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Fruit of the Womb
Fruit of the Womb

More on Meds and Pregnancy: Adderall and Cymbalta

The following comment was received in response to one of my previous posts: “My friend has just discovered she was her yearly exam. The problem is she takes several meds…Adderall…(and) Cymbalta. She is around 13 weeks and is stressing due to meds. She has not had a complete ultrasound yet. What are her options? This child could have some serious issues correct?”

More and more women in the childbearing years are on combination drug therapies, often antidepressants and antianxiety agents, and sometimes additional medications to treat the side-effects of these other drugs. The questions above arise on a daily basis in my practice and the simple answer is “I don’t have an easy answer.” Adderall is an amphetamine (stimulant) that is used to treat ‘attention deficit hyperactivity disorders (ADHD)’ and ‘narcolepsy,’ a condition associated with frequently and uncontrollably falling asleep. Cymbalta is a drug that is used to treat major depressions and is classified as both a selective serotonin reuptake inhibitor (an SSRI, like paroxetine) and as a selective norepinephrine reuptake inhibitor (SNRI).

The dilemma I face when counseling patients in this situation is the following: BOTH are classified as FDA pregnancy category C drugs. This means that at sufficiently high doses (many times the highest recommended doses in humans), teratogenicity (birth defects) and/or embryotoxicity (fetal death) were demonstrated in certain (not necessarily all) animal experiments. Although the safety, effcicacy, and typical side-effects in nonpregnant humans have been defined in clinical trials before the drugs were marketed, as with most drugs, no controlled or even observational studies have been done (and probably never will be) in pregnant women with either of these drugs to look for deleterious effects similar to those found in the animal studies. Furthermore, even if each of these drugs turns out to be relatively safe by itself, the COMBINED effects are completely unknown. Herein lays my daily dilemma. Remember, as pointed out in my previous posts, it took years of human use before the problems associated with valproic acid and paroxetine were suggested by outcomes collected in voluntary pregnancy registries which are not the most efficient or scientifically rigorous means of gathering good data.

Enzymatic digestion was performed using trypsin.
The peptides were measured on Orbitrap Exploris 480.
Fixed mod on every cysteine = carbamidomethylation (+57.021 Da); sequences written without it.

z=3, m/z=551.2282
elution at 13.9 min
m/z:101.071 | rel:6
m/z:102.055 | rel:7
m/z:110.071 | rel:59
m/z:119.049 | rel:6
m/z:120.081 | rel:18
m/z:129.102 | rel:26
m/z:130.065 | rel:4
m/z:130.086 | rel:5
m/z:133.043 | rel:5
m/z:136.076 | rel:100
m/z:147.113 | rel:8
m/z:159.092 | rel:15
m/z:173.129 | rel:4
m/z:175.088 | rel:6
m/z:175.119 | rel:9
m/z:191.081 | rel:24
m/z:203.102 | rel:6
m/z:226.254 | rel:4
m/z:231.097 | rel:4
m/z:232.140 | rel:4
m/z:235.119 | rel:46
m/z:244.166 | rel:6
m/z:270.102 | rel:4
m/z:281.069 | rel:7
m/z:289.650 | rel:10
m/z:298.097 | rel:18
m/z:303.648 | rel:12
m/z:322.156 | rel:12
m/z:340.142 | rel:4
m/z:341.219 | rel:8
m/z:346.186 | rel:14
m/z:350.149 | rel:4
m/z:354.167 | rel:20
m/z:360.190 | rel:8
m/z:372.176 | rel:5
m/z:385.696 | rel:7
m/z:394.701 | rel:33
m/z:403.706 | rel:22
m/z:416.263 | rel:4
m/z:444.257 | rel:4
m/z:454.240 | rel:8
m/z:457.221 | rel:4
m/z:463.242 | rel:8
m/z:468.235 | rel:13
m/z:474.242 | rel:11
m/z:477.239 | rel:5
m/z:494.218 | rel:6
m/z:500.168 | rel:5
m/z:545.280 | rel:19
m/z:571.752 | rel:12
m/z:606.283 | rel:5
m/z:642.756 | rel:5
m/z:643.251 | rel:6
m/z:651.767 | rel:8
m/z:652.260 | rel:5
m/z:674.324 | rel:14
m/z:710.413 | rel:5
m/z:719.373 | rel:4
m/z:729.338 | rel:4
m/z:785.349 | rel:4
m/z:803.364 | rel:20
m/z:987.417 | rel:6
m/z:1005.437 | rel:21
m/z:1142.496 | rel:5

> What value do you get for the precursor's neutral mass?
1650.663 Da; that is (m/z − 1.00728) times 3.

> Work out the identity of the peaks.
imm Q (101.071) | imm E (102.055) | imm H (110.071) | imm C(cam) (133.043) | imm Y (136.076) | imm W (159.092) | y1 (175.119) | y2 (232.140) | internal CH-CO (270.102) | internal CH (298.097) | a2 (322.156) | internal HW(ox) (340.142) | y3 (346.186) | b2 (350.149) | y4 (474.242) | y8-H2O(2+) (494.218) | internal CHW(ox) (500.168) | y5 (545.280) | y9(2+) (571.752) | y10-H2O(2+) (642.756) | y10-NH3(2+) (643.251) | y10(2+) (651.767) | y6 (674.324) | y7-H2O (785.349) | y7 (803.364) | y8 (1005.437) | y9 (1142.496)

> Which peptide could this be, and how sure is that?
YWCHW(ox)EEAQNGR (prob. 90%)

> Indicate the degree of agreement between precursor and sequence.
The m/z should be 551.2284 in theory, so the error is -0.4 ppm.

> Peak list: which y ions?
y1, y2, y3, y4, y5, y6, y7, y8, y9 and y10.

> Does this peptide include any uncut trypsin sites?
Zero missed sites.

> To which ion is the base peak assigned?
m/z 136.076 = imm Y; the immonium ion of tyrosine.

So, let’s get back to the patient query above. By 13 weeks, the baby has completed the embryonic period and almost all organ systems have formed their basic anatomic structures. If these drugs cause malformations of the heart, spine, kidneys, gastrointestinal tract, face, etc…there is nothing that can be done to prevent them at this point. In view of the patient’s concerns, I suggest counseling with a geneticist and a specialist in maternal-fetal medicine. Some fetal abnormalities can be seen by ultrasound even this early in the pregnancy. In addition, I would strongly recommend maternal serum screening at 16 weeks’ followed by a ‘targeted’ (sometimes referred to as a ‘level 2’) ultrasound at 18-20 weeks.’ If fetal malformations are identified during the pregnancy, or following delivery, these should be formally reported to the companies that distribute the drugs.

Even if no major fetal malformations are found, both of these drugs are in classes that are known to have potentially deleterious effects on the pregnancy and perhaps on both short- and long-term development of the baby's brain and nervous system. Whenever these circumstances arise, it is strongly suggested that the prescribing physician evaluate the need for continuing the drugs, the possibility of reducing doses to the least necessary to control the condition during the pregnancy, or perhaps suggesting alternative medications that may have a safer ‘track record’ during pregnancy. There are always risks and benefits that have to be weighed with regard to continuing and discontinuing therapy and these require individualization that cannot be addressed in the ‘blogosphere.’ Ideally, this discussion between patient and provider should be held preconceptionally, but even now, with regard to the inquiry above, this is definitely worth pursuing. And, to offer some reassurance, despite the unknowns and the general tone of my comments, the overwhelming odds are that the baby will suffer no serious consequences of this maternal medication use.

In my next post, I will discuss some of my pregnancy concerns related to both Adderall and, as promised previously, the SSRI class of drugs. Until then, see y’all…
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